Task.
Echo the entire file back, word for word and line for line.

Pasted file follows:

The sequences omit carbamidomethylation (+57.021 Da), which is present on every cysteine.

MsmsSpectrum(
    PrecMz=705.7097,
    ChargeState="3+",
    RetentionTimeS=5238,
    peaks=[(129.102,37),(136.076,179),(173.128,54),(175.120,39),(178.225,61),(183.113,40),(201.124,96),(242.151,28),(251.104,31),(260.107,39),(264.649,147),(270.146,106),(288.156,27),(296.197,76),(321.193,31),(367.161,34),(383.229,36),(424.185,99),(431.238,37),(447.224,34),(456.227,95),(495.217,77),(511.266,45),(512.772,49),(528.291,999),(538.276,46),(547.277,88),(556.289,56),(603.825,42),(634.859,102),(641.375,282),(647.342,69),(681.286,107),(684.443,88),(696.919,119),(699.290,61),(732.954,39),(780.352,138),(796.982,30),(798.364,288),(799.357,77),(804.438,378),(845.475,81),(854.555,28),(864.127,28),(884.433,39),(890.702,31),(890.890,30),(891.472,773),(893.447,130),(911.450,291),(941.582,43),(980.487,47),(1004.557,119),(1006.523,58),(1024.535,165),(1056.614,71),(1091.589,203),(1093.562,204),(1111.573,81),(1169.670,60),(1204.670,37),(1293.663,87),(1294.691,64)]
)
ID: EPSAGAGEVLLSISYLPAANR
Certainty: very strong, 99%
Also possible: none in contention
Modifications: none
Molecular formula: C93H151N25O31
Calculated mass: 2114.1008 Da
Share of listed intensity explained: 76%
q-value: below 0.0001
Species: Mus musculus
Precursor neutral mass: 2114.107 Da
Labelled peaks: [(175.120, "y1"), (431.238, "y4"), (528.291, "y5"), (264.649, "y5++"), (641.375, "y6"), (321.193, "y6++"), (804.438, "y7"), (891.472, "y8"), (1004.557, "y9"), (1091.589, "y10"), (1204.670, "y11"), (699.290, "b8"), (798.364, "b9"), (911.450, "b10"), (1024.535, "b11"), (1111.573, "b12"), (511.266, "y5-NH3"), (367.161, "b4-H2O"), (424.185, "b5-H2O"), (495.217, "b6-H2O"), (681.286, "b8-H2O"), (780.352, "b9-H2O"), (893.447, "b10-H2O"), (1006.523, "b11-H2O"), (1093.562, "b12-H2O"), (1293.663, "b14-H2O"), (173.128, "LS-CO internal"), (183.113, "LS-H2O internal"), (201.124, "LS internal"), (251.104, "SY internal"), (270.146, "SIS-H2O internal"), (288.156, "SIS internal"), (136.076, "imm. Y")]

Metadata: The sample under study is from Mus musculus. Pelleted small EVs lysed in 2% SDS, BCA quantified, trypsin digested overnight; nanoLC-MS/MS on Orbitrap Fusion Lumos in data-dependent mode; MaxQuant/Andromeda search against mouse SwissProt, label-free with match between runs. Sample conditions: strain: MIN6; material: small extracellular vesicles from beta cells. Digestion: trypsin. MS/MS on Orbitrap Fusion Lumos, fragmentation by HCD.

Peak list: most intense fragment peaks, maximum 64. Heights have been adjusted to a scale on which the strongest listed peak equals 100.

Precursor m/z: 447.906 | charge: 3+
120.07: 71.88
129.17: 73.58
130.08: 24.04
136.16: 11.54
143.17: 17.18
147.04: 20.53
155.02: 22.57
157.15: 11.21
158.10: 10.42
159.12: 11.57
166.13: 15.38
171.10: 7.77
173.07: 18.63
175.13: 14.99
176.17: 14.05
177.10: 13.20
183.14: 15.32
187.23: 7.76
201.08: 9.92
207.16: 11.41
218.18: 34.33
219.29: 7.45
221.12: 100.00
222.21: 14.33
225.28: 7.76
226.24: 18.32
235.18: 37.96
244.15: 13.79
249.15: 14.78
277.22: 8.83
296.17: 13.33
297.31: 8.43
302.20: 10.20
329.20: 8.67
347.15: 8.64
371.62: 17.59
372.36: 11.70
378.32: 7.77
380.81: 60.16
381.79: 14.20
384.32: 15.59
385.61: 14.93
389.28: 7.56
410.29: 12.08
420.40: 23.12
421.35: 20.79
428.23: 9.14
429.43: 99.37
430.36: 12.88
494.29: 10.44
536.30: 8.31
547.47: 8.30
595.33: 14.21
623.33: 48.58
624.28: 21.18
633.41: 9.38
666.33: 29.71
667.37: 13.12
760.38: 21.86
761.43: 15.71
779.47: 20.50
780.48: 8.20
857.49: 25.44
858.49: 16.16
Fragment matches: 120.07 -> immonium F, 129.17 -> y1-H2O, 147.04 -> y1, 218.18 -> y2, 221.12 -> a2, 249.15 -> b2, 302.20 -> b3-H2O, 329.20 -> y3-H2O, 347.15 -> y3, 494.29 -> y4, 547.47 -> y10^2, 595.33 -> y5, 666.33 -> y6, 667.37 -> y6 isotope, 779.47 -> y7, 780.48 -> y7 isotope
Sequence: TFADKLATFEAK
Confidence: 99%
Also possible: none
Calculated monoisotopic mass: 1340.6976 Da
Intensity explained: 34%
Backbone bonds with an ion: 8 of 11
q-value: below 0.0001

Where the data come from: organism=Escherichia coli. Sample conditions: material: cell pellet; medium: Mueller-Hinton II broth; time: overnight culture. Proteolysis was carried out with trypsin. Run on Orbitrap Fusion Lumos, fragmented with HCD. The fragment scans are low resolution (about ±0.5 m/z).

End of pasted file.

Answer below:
The sequences omit carbamidomethylation (+57.021 Da), which is present on every cysteine.

MsmsSpectrum(
    PrecMz=705.7097,
    ChargeState="3+",
    RetentionTimeS=5238,
    peaks=[(129.102,37),(136.076,179),(173.128,54),(175.120,39),(178.225,61),(183.113,40),(201.124,96),(242.151,28),(251.104,31),(260.107,39),(264.649,147),(270.146,106),(288.156,27),(296.197,76),(321.193,31),(367.161,34),(383.229,36),(424.185,99),(431.238,37),(447.224,34),(456.227,95),(495.217,77),(511.266,45),(512.772,49),(528.291,999),(538.276,46),(547.277,88),(556.289,56),(603.825,42),(634.859,102),(641.375,282),(647.342,69),(681.286,107),(684.443,88),(696.919,119),(699.290,61),(732.954,39),(780.352,138),(796.982,30),(798.364,288),(799.357,77),(804.438,378),(845.475,81),(854.555,28),(864.127,28),(884.433,39),(890.702,31),(890.890,30),(891.472,773),(893.447,130),(911.450,291),(941.582,43),(980.487,47),(1004.557,119),(1006.523,58),(1024.535,165),(1056.614,71),(1091.589,203),(1093.562,204),(1111.573,81),(1169.670,60),(1204.670,37),(1293.663,87),(1294.691,64)]
)
ID: EPSAGAGEVLLSISYLPAANR
Certainty: very strong, 99%
Also possible: none in contention
Modifications: none
Molecular formula: C93H151N25O31
Calculated mass: 2114.1008 Da
Share of listed intensity explained: 76%
q-value: below 0.0001
Species: Mus musculus
Precursor neutral mass: 2114.107 Da
Labelled peaks: [(175.120, "y1"), (431.238, "y4"), (528.291, "y5"), (264.649, "y5++"), (641.375, "y6"), (321.193, "y6++"), (804.438, "y7"), (891.472, "y8"), (1004.557, "y9"), (1091.589, "y10"), (1204.670, "y11"), (699.290, "b8"), (798.364, "b9"), (911.450, "b10"), (1024.535, "b11"), (1111.573, "b12"), (511.266, "y5-NH3"), (367.161, "b4-H2O"), (424.185, "b5-H2O"), (495.217, "b6-H2O"), (681.286, "b8-H2O"), (780.352, "b9-H2O"), (893.447, "b10-H2O"), (1006.523, "b11-H2O"), (1093.562, "b12-H2O"), (1293.663, "b14-H2O"), (173.128, "LS-CO internal"), (183.113, "LS-H2O internal"), (201.124, "LS internal"), (251.104, "SY internal"), (270.146, "SIS-H2O internal"), (288.156, "SIS internal"), (136.076, "imm. Y")]

Metadata: The sample under study is from Mus musculus. Pelleted small EVs lysed in 2% SDS, BCA quantified, trypsin digested overnight; nanoLC-MS/MS on Orbitrap Fusion Lumos in data-dependent mode; MaxQuant/Andromeda search against mouse SwissProt, label-free with match between runs. Sample conditions: strain: MIN6; material: small extracellular vesicles from beta cells. Digestion: trypsin. MS/MS on Orbitrap Fusion Lumos, fragmentation by HCD.

Peak list: most intense fragment peaks, maximum 64. Heights have been adjusted to a scale on which the strongest listed peak equals 100.

Precursor m/z: 447.906 | charge: 3+
120.07: 71.88
129.17: 73.58
130.08: 24.04
136.16: 11.54
143.17: 17.18
147.04: 20.53
155.02: 22.57
157.15: 11.21
158.10: 10.42
159.12: 11.57
166.13: 15.38
171.10: 7.77
173.07: 18.63
175.13: 14.99
176.17: 14.05
177.10: 13.20
183.14: 15.32
187.23: 7.76
201.08: 9.92
207.16: 11.41
218.18: 34.33
219.29: 7.45
221.12: 100.00
222.21: 14.33
225.28: 7.76
226.24: 18.32
235.18: 37.96
244.15: 13.79
249.15: 14.78
277.22: 8.83
296.17: 13.33
297.31: 8.43
302.20: 10.20
329.20: 8.67
347.15: 8.64
371.62: 17.59
372.36: 11.70
378.32: 7.77
380.81: 60.16
381.79: 14.20
384.32: 15.59
385.61: 14.93
389.28: 7.56
410.29: 12.08
420.40: 23.12
421.35: 20.79
428.23: 9.14
429.43: 99.37
430.36: 12.88
494.29: 10.44
536.30: 8.31
547.47: 8.30
595.33: 14.21
623.33: 48.58
624.28: 21.18
633.41: 9.38
666.33: 29.71
667.37: 13.12
760.38: 21.86
761.43: 15.71
779.47: 20.50
780.48: 8.20
857.49: 25.44
858.49: 16.16
Fragment matches: 120.07 -> immonium F, 129.17 -> y1-H2O, 147.04 -> y1, 218.18 -> y2, 221.12 -> a2, 249.15 -> b2, 302.20 -> b3-H2O, 329.20 -> y3-H2O, 347.15 -> y3, 494.29 -> y4, 547.47 -> y10^2, 595.33 -> y5, 666.33 -> y6, 667.37 -> y6 isotope, 779.47 -> y7, 780.48 -> y7 isotope
Sequence: TFADKLATFEAK
Confidence: 99%
Also possible: none
Calculated monoisotopic mass: 1340.6976 Da
Intensity explained: 34%
Backbone bonds with an ion: 8 of 11
q-value: below 0.0001

Where the data come from: organism=Escherichia coli. Sample conditions: material: cell pellet; medium: Mueller-Hinton II broth; time: overnight culture. Proteolysis was carried out with trypsin. Run on Orbitrap Fusion Lumos, fragmented with HCD. The fragment scans are low resolution (about ±0.5 m/z).